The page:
Posted on August 5th, 2014

Back to School – Hospital Travel Time

There has been an ongoing debate in this country about public health and access to medical treatment. Who is responsible, and what lengths should the populous and government go to provide insurance and care for its constituents? Well, we are not the only country to have issues with public health and its various trappings; and though different countries have different issues, it always seems there is a touch of social justice associated with the dialog.

Population distribution from a 1997 patient register.
Main bus routes in East Anglia, fall of 1997.
Estimated average travel time by car to nearest general practioner.

The National Health Service in the UK has an ongoing concern with access; making sure that those who need care can get it, and efficiently at that. As is the case anywhere, health care services are often clustered in specific areas, thus making those in closest proximity the most likely to get the treatment they need. Also of concern is that if people don’t engage in the use of general care, they are obviously far less likely to receive secondary or tertiary care; and this could not only be impactful on an individual’s health, but also on the health care system that provides the ultimate service.

More than 20% of the population in Britain lives in rural areas, and researchers at the University of East Anglia in Norwich set out to use GIS to map the distribution of general practitioner care practices in relation to population centers and rural communities. Using records from over 2 million patients, the authors looked at 1,274 parishes and 99 wards within the study area. Other data that was integral to the study included road data for the classifications of thoroughfares (including dual-carriage and single-carriage routes), as well as the speed limits on them. Further, bus availability and routes were included to consider accessibility for those without their own transportation.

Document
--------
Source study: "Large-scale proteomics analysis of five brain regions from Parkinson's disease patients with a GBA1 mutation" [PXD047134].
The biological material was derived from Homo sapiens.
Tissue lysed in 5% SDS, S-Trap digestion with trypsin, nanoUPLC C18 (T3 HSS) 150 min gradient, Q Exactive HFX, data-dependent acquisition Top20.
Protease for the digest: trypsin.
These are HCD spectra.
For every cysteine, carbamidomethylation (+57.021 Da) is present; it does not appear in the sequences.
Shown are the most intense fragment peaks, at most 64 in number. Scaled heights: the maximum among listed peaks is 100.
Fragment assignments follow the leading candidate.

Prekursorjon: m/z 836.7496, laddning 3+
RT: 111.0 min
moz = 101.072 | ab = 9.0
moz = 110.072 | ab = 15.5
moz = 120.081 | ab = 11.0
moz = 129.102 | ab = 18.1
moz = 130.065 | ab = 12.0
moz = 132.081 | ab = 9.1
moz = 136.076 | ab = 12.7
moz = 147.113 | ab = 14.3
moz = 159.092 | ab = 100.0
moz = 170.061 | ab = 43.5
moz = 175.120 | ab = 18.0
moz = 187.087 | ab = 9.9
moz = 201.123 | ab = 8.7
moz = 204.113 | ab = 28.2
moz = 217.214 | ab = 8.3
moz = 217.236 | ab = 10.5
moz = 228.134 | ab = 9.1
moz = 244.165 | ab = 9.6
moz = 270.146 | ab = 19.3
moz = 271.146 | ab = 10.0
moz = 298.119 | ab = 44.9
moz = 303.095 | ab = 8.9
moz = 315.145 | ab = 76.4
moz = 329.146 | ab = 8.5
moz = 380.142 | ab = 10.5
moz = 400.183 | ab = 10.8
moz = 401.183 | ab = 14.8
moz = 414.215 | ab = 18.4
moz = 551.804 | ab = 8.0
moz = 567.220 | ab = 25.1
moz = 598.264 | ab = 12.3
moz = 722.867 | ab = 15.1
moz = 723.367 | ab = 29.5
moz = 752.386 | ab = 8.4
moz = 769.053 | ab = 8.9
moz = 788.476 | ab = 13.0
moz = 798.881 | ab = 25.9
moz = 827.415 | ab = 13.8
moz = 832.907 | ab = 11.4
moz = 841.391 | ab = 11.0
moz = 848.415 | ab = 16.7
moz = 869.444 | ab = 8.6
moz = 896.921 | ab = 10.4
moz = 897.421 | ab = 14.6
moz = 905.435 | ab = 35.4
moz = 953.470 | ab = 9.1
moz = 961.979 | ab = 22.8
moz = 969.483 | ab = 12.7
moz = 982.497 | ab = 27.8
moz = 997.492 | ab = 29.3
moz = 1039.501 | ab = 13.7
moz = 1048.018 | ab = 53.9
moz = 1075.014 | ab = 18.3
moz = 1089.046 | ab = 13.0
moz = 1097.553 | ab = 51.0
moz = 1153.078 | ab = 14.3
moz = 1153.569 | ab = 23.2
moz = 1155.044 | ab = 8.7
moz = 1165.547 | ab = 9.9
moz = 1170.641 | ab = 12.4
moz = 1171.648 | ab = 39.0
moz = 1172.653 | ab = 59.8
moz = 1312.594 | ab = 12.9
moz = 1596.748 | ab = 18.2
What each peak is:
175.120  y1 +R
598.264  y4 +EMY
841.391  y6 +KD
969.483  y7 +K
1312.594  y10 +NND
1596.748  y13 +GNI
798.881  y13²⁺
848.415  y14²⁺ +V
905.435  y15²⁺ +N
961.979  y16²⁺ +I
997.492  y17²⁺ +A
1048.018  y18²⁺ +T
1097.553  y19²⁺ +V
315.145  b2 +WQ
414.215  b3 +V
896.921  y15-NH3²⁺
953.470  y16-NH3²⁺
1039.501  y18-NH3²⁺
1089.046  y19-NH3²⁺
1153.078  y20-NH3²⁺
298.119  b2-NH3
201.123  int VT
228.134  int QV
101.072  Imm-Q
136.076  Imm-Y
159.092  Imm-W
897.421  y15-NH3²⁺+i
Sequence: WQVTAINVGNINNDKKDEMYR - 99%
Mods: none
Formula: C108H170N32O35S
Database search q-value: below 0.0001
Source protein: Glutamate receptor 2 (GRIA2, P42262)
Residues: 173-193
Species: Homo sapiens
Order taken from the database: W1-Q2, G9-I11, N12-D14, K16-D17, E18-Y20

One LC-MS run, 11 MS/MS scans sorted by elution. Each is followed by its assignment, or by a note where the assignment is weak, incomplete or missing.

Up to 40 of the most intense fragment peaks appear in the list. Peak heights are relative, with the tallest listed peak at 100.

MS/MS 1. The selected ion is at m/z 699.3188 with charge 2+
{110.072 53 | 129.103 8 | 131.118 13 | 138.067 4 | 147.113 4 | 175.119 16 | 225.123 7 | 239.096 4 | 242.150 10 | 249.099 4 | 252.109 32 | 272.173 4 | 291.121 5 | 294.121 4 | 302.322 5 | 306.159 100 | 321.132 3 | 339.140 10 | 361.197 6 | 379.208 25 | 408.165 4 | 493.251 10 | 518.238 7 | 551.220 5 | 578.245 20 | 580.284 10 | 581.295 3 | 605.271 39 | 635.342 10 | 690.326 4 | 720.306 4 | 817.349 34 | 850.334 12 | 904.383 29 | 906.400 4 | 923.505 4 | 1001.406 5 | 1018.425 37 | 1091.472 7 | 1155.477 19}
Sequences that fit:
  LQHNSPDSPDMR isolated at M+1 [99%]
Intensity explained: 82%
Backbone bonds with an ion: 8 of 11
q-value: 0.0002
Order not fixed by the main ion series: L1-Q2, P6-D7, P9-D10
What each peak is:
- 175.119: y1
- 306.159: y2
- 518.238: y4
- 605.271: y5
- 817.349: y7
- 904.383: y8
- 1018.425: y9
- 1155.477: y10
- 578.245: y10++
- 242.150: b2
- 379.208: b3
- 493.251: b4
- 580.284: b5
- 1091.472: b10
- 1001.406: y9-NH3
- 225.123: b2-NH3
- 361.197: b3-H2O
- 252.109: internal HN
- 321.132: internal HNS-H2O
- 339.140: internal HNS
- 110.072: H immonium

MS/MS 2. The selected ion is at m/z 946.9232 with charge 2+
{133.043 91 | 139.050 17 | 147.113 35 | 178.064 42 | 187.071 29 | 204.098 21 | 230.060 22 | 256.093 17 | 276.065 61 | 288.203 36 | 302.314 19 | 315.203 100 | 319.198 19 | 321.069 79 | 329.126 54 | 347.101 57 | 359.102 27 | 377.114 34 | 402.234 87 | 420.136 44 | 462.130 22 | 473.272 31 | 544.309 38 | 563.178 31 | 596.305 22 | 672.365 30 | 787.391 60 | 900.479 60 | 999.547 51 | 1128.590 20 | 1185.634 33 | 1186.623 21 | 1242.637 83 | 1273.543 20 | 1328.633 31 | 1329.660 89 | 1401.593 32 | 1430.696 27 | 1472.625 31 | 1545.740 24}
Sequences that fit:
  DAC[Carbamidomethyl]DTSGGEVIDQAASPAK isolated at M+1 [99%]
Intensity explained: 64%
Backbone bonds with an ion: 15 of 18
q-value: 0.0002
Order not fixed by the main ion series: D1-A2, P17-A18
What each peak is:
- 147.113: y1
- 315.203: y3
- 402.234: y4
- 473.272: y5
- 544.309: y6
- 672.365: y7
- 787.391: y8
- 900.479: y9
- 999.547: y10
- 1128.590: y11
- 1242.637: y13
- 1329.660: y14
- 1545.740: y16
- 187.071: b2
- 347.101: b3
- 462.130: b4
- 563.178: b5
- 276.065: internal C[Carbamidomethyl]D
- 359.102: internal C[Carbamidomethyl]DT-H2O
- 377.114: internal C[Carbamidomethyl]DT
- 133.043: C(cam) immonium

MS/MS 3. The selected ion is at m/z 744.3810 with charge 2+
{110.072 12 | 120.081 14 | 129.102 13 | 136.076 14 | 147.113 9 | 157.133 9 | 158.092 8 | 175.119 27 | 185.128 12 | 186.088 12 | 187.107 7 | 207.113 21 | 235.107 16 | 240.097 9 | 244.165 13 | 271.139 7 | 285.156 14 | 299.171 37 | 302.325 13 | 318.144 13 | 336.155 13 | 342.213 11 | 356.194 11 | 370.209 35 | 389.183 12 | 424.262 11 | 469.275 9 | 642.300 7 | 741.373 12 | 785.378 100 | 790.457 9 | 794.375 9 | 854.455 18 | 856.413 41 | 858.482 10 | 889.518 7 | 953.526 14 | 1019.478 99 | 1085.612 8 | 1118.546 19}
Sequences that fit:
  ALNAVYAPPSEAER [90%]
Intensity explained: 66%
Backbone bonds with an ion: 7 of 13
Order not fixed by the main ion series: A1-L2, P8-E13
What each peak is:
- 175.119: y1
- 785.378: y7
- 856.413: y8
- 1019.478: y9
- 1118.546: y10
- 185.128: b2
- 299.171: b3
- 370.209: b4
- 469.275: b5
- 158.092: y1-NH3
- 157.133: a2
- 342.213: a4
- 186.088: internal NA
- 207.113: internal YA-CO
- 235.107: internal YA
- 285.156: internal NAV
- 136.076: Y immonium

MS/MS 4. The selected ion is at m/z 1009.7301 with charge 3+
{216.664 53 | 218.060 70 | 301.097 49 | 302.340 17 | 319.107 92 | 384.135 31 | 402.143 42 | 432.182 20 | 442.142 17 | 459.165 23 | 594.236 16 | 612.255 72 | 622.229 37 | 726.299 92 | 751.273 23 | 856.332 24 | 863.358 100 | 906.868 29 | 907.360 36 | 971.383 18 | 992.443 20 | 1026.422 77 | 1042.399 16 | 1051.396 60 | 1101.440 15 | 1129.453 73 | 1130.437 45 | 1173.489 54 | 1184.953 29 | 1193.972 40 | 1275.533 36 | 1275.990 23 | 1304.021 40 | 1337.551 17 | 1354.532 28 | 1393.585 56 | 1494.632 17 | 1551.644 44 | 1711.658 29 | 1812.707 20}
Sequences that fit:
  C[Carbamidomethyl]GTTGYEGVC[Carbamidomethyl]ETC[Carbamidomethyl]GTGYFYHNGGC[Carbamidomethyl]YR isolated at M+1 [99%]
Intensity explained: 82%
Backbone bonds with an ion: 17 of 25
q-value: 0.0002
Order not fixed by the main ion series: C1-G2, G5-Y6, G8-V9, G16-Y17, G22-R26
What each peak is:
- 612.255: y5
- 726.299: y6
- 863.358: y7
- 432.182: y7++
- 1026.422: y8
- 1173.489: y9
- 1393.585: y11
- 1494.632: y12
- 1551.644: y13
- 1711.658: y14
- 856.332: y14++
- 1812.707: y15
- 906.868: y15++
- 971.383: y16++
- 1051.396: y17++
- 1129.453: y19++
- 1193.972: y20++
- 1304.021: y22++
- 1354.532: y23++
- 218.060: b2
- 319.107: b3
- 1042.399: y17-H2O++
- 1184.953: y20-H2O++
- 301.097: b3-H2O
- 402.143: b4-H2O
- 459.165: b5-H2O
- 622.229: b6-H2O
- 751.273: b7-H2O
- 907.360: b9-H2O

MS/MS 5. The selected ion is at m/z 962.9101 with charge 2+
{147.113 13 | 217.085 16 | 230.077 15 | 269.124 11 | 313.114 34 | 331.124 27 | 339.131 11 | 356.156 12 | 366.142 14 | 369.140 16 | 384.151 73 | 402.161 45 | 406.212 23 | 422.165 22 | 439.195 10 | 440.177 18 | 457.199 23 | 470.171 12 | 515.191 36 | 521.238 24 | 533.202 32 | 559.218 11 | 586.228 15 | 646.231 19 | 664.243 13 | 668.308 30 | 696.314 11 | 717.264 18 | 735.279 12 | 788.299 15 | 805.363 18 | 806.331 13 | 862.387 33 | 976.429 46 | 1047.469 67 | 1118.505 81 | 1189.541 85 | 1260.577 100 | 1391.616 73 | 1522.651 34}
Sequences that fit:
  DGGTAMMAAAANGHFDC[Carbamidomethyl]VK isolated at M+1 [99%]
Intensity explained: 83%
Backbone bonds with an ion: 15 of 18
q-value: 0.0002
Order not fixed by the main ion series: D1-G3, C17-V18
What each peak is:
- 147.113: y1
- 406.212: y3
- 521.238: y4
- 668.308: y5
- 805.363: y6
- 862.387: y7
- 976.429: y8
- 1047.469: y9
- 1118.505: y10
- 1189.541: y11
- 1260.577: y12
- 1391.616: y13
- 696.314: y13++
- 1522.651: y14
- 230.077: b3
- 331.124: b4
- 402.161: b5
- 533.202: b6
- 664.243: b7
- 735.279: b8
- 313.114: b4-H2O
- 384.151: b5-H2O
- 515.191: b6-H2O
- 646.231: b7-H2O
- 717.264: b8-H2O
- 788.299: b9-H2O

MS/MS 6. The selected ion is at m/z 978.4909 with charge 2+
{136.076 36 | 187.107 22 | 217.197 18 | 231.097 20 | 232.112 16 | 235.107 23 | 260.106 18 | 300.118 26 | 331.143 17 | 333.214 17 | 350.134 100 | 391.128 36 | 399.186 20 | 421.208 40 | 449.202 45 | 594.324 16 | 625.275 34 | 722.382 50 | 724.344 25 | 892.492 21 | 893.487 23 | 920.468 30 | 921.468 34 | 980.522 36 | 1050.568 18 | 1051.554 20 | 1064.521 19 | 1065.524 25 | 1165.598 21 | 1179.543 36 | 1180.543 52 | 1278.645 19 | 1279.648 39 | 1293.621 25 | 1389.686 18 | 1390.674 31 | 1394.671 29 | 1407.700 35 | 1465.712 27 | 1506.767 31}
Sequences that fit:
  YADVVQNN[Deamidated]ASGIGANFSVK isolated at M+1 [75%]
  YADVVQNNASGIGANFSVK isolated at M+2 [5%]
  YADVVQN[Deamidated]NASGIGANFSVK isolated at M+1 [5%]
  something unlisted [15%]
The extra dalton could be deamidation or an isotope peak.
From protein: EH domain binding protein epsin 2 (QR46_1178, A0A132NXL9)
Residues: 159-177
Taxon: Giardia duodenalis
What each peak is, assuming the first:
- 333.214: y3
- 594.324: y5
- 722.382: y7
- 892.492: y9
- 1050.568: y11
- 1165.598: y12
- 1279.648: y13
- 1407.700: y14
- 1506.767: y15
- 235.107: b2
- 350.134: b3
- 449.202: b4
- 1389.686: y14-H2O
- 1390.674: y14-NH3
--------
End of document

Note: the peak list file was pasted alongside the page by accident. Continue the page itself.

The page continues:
The researchers used ArcGIS to examine digitized road networks, which showed intersections of thoroughfares, and then to generate discrete transit nodes. These nodes typically indicated where the types of road changed from one to another. To calculate distances of travel, each general practitioner was assigned to the nearest node on its network. The maximum preferred distance traveled was set at 5,000 meters. Due to the distant rural addresses of many of those in the study region, some as far as 600 meters out from the nearest node, the use of postal codes was employed to further dissect the study area.

The authors concluded that the area of study was relatively well-served. Nearly 90% of people within the region lived no more than a 10 minute drive from the nearest health center. For 5% of the population, the drive exceeded 10 minutes and there were no adequate bussing options; and this accounted for nearly 115,000 residents. They did find, however, that where public transportation was of greatest need for obtaining health care, the needs were frequently met. The takeaway for the authors was the surprising fact that important information for gauging people’s health issues and needs was difficult to come by. They were hopeful that this study would showcase the need for a more organized and deliberate system for assessing future health care access needs.

Justin Harmon
Staff Writer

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